The most strident opponents of today’s energy mix deserve the anti-humanist label Epstein gives them. They have no answer to the moral question of why poorer countries shouldn’t strive to improve their lives. McKibben, the Sierra Club and US Climate Czar John Kerry sit at the top of Maslow’s Pyramid, with all their needs solved.
Epstein coins some memorable phrases. We’re taught that impacting nature is immoral, whereas fossil fuels have allowed us to make an environmentally hostile planet habitable, via robust homes, heat and clothing. As a result, humans have perfected “climate mastery.”
Epstein regards climate extremists such a McKibben as promoting “a murderous anti-impact framework.” Their policies would consign millions to misery and death.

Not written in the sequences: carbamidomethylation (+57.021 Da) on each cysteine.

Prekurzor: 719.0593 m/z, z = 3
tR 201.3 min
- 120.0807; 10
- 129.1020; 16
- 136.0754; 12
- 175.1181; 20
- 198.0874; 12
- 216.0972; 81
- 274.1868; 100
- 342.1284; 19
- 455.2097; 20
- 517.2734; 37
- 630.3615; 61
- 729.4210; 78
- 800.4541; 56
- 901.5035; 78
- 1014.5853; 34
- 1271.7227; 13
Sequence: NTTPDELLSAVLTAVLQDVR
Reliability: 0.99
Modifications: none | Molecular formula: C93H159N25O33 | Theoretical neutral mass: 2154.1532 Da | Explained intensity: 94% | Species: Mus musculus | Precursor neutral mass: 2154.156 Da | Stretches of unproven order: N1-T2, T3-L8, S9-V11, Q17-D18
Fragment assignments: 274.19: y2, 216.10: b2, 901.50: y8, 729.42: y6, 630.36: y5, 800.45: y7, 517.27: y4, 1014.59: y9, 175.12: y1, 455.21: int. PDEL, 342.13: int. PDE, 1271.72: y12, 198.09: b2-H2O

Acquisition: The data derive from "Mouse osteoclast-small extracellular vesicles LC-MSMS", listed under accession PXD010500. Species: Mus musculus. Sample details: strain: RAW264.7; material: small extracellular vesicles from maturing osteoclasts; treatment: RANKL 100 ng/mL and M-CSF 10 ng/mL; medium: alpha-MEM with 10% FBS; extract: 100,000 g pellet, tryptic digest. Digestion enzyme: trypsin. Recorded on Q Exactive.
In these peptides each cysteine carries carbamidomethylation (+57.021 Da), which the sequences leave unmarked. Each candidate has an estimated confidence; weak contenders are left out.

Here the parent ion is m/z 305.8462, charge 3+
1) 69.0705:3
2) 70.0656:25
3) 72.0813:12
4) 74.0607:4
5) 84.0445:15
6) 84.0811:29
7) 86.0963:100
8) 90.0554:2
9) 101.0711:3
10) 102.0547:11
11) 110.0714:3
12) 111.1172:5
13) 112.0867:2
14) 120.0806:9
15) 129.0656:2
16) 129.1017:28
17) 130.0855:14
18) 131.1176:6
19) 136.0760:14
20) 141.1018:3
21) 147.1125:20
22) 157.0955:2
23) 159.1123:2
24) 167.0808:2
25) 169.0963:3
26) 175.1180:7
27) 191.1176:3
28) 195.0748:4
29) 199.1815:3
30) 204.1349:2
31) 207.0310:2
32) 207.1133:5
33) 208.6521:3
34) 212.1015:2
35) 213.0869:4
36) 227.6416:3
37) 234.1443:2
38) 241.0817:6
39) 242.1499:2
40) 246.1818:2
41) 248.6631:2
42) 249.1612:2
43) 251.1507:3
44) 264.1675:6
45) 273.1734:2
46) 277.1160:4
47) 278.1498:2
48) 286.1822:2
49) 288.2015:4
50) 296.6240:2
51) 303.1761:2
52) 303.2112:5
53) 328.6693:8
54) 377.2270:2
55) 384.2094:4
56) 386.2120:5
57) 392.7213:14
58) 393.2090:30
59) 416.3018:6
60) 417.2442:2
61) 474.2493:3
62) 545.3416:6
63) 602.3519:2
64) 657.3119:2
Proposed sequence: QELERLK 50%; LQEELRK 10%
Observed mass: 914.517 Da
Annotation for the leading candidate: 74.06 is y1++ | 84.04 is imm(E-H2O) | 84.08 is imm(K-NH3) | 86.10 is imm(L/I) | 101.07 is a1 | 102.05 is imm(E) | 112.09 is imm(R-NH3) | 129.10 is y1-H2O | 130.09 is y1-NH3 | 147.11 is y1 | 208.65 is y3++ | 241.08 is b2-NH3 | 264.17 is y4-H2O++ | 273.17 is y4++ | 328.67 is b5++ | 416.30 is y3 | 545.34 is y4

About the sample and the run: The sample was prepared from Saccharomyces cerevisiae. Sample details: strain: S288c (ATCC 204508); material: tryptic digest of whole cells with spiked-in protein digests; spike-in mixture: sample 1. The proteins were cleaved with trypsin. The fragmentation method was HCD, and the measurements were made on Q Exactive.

The IPCC’s recommendations to prevent a 1.5 degrees C temperature increase from 1850 by 2050 are really aimed at preventing a 0.4 degree increase from now, because we’ve already experienced 1.1 degrees. Epstein believes the risks from climate change are manageable, and we should deal with them as they present themselves. He cites the inaccuracy of past projections as a basis for this.
Here’s where we differ. The science is better today. Climate is complicated to model, but the uncertainty includes possible downside scenarios. Prudent risk management requires that we take steps to reduce CO2 emissions. His explanation for why the overwhelming scientific consensus recommends CO2 reductions rests weakly on the need of scientists to obtain research grants and a bias by funding organizations to promote a consensus view.
The moral case for energy use doesn’t mean ignoring the low probability catastrophic outcomes. Being ethically right doesn’t guarantee human flourishing.
But we agree that prevailing wisdom places unreasonable confidence on forecasts of climate catastrophe, without allowance for high degrees of uncertanty and humankinds’ history of climate adaptation.